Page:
Wednesday, March 23, 2011


From the collector's notebook of substitutions
by Conchitina Cruz

Say grief: things that wander with the intention to return

Say maybe: things that entertain the possibility of always

Say afterthought: things that haunt rather than invade

Say souvenir: not erasure, but palimpsests

Say disappear: letter, sans serif, white, umlaut

Say collateral: not risk, mere substitution

Say document: proof and signpost

Say never: things that breathe easy elsewhere


Look for her poetry collection "Elsewhere held and lingered." One heavy reading. Poem after poem, napa-"shit, grabe ang galing" yata ako. Harrows you with its intense revelations and examinations of a self that survives?/perils?/fragments? itself due to an illicit affair.
The author surely ranks among the best of poets in the country today.

Tuesday, March 15, 2011

One Thousand and One Nights

It may have been just a dream but I remember I woke up once in the middle of the night so haunted by those first two lines that I cried.

What is it about darkness that's so exquisite? Sometimes I feel it's partly conceit. That we're special and the universe somehow makes an effort, no matter how little, to make sure we suffer beautifully and to our satisfaction.

Maybe it's related to what Carl Sagan said in Contact that we feel so alone. Our solitude makes us aware of this imbalance, the improbability of our existence. It's either we invent a companion god (was it Nietzsche who said something like: there isn't enough love in this world to assign it to other beings), or we humble ourselves with the thought that it would be an awful waste of space if it were just us. And then there's this, we take small hidden pleasures in hardship. We anticipate. Like every civilization must have come up with its own version of apocalypse. Not for that light at the end of the tunnel, not for the lessons to be learned, just that basic reassurance that our position in the cosmos is that of frailty.

In the book One Thousand and One Nights (popularly, Arabian Nights), the primary story is that of a Persian king who weds a wife every day and beheads the one from the night before. That is before Scheherazade. She would tell him stories each night that would be cut short by dawn and this way the King was forced to spare her life. In the book, after one thousand and one nights, there are no more stories to be told, but the King has fallen in love with his storyteller and thus it ends happily.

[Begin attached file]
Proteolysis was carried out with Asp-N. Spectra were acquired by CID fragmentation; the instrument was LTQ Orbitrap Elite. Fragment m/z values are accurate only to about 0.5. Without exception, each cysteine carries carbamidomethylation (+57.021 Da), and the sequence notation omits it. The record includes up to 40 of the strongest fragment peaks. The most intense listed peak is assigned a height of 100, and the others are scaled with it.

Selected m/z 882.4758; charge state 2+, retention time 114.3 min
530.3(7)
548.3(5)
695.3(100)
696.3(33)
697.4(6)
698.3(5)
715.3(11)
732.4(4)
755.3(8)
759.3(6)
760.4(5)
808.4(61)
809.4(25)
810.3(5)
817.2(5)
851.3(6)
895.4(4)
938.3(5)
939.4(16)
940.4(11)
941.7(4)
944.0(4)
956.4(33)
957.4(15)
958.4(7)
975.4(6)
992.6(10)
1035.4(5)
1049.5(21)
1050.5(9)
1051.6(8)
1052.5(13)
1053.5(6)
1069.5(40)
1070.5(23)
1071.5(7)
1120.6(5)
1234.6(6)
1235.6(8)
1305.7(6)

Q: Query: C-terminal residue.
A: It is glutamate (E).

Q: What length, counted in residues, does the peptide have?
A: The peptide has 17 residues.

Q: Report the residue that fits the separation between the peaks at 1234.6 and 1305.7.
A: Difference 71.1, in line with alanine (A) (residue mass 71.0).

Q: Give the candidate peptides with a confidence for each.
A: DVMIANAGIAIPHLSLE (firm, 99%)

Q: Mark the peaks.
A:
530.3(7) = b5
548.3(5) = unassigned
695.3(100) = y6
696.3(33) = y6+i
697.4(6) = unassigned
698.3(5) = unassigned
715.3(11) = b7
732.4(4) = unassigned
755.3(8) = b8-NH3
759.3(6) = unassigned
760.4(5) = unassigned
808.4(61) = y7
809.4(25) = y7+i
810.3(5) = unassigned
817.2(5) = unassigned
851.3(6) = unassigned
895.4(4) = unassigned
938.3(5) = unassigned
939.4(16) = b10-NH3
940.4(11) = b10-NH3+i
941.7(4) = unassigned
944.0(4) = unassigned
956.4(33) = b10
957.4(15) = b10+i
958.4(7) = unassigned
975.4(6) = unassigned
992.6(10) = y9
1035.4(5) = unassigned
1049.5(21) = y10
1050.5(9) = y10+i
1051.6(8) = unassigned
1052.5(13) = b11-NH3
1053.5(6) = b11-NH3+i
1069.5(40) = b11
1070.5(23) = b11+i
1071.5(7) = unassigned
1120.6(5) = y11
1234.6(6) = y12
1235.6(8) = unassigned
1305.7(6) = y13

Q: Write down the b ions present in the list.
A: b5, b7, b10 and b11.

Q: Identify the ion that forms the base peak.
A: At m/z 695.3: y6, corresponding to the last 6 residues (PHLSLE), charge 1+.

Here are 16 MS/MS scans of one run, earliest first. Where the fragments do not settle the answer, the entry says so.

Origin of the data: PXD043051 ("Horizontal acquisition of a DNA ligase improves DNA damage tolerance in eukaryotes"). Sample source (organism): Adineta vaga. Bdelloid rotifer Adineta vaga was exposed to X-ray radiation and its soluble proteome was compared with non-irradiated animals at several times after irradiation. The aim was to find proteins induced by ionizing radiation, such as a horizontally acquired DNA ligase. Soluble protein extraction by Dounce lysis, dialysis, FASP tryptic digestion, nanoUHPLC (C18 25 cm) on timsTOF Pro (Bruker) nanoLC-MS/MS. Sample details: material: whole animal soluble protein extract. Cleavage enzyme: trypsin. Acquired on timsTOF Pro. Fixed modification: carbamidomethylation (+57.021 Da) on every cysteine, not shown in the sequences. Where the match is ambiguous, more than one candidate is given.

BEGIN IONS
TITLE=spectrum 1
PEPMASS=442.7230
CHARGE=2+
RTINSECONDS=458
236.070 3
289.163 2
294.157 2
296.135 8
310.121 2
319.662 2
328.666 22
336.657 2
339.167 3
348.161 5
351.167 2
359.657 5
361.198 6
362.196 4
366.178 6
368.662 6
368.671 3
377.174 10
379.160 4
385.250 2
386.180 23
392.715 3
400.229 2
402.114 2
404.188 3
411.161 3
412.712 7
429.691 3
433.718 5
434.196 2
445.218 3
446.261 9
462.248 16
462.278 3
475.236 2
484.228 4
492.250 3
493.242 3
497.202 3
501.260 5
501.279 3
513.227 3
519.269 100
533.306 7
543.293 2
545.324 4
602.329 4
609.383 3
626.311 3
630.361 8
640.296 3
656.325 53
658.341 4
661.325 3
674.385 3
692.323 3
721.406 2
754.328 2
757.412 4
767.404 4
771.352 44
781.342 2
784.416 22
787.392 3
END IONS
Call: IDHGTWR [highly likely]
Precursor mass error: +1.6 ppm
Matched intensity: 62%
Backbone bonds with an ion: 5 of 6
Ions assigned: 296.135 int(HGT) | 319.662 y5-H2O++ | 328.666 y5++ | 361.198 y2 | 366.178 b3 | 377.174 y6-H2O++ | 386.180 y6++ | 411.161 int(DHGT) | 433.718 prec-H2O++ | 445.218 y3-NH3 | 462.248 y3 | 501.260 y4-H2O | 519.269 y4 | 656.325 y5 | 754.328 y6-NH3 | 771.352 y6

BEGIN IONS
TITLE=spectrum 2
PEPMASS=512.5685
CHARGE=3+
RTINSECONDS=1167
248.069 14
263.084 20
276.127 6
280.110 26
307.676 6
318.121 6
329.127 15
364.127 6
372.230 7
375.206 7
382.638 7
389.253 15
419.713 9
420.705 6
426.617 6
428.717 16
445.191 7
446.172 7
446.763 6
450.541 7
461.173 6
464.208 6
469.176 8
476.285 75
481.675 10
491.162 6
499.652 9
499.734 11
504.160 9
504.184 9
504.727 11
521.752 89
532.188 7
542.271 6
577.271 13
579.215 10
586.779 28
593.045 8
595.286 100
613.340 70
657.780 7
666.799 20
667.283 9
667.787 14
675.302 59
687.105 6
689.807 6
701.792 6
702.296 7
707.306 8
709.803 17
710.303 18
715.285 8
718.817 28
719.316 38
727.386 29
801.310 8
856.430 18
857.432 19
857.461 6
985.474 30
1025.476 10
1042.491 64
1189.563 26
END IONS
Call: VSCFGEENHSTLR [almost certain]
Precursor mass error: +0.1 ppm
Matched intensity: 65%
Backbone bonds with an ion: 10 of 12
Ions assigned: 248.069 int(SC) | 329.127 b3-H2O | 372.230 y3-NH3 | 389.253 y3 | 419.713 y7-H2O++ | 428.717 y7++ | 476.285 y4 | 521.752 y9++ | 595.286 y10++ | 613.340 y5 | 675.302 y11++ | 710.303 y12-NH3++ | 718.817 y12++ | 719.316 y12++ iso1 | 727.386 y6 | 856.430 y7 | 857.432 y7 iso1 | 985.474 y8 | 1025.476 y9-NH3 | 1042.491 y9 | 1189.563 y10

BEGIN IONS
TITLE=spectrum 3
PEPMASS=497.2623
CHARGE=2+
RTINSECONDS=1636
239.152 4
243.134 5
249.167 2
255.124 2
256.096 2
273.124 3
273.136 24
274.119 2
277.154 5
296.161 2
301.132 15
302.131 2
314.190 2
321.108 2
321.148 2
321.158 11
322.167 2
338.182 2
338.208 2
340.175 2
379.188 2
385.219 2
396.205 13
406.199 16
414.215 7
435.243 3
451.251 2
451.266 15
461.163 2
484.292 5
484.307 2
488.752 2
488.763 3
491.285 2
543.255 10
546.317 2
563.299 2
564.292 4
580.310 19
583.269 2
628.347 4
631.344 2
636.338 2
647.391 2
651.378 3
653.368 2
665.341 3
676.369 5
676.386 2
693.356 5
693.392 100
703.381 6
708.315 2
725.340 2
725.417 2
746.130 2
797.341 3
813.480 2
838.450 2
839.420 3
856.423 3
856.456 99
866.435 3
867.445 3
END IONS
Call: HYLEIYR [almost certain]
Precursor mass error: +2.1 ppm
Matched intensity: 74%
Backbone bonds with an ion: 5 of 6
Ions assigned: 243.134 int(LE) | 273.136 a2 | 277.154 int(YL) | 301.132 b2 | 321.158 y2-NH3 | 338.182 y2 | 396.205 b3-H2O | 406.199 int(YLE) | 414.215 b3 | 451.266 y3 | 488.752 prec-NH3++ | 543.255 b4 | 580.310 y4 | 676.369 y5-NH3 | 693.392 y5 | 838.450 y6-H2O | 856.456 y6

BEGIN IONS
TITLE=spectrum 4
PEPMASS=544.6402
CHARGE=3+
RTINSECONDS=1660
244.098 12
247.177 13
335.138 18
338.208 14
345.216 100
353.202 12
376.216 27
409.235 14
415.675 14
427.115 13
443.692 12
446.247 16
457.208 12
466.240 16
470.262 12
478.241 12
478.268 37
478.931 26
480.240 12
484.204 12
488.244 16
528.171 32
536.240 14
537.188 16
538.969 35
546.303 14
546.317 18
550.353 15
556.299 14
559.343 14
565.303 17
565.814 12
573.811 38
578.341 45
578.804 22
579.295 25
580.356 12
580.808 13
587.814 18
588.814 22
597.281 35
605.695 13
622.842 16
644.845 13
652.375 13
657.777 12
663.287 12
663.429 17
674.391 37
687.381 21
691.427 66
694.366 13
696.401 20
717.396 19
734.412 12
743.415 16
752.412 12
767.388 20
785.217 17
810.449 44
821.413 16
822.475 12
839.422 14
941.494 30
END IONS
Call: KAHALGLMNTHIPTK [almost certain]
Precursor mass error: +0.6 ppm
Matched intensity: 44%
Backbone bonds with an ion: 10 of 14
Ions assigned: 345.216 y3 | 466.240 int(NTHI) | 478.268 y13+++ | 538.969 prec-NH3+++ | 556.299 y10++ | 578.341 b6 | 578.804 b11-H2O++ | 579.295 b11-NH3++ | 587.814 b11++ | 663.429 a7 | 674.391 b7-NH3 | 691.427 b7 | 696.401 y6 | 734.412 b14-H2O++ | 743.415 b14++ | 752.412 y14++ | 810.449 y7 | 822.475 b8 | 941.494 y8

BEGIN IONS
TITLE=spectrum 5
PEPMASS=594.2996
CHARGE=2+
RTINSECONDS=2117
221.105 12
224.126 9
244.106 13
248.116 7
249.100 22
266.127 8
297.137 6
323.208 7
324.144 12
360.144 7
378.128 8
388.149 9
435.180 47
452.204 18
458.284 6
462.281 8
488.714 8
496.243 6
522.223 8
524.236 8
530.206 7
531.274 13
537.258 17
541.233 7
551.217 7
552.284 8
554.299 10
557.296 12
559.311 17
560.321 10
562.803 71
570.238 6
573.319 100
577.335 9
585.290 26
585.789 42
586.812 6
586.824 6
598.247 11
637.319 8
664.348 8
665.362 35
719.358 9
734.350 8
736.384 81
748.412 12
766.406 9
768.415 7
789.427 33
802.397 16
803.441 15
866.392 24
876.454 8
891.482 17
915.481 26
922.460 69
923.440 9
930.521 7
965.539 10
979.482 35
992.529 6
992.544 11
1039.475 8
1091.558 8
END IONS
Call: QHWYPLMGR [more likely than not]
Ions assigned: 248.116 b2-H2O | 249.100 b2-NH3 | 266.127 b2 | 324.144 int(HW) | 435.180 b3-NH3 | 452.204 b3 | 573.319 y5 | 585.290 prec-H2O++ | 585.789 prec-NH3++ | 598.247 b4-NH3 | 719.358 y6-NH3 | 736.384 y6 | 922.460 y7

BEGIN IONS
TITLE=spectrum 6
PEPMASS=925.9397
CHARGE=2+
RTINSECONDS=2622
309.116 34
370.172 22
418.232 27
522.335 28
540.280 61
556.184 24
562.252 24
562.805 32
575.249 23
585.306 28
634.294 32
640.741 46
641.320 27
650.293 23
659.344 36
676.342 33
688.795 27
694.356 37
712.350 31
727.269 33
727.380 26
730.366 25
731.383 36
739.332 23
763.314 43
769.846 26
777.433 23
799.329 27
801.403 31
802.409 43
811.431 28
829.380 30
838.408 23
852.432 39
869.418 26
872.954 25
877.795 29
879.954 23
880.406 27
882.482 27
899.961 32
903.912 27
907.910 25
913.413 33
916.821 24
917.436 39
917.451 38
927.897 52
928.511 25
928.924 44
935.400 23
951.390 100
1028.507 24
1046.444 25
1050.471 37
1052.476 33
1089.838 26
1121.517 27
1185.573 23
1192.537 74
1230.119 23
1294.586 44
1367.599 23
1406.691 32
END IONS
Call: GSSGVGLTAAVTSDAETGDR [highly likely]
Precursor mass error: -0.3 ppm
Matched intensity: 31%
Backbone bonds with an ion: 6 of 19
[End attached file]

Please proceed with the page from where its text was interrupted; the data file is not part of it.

Yet, I suspect,"one thousand and one" refers at the same time to infinity.


Saturday, March 5, 2011

Dahil Maulan (tama sisihin ang ulan!)

Sabi nga nila kung ayaw, maraming dahilan.
Kung tinatamad, mas maraming paraan.

Teka mali yata yun. Mga procrastination tactics ko talaga, I surprise even myself.
Anyway, pag maulan nga naman at may makakasalubong kang pogi sa daan. Haha. Joke lang. Sana lang may nakasalubong talaga akong pogi.


Sa Aawitan

Ilang beses bang bumagsak ang ulan nitong huling mga gabi
na nahuli ko ang aking sarili na nilalakad
ang daan mo pauwing bahay sa aking pagkakatanda?
At gaano ba katagal bago mawala o maging mali ang mga salita
sa kantang narinig natin sa inayos na lumang radyo?
Maiiwasan pa ba ito, nahihinto ako sa gitna
paakyat ng matatarik na kalsada dahil darating ang sandali
ng minsang nagtagpo ang mga labi, mabilis na saglit
at agad mawawala, mapapatanong bigla sa sarili
dahil inakalang ligtas ang panlasa sa guni-guni.
Kung naroon pa ang poste ng ilaw sa kalye bago ang huli
mong liko pa-inyo na pupundi-pundi sa ating pagdaan
at nasabi ko noon nabigyan ko ito ng kahulugan,
pwede ba akong maging hindi makakatotohanan at gaano,
maari bang nananatili pa ang awit para sa iyo.


Thursday, March 3, 2011

Date A Guy Who Reads

Saw this cute post Date A Girl Who Reads by Rosemarie Urquico on tumblr.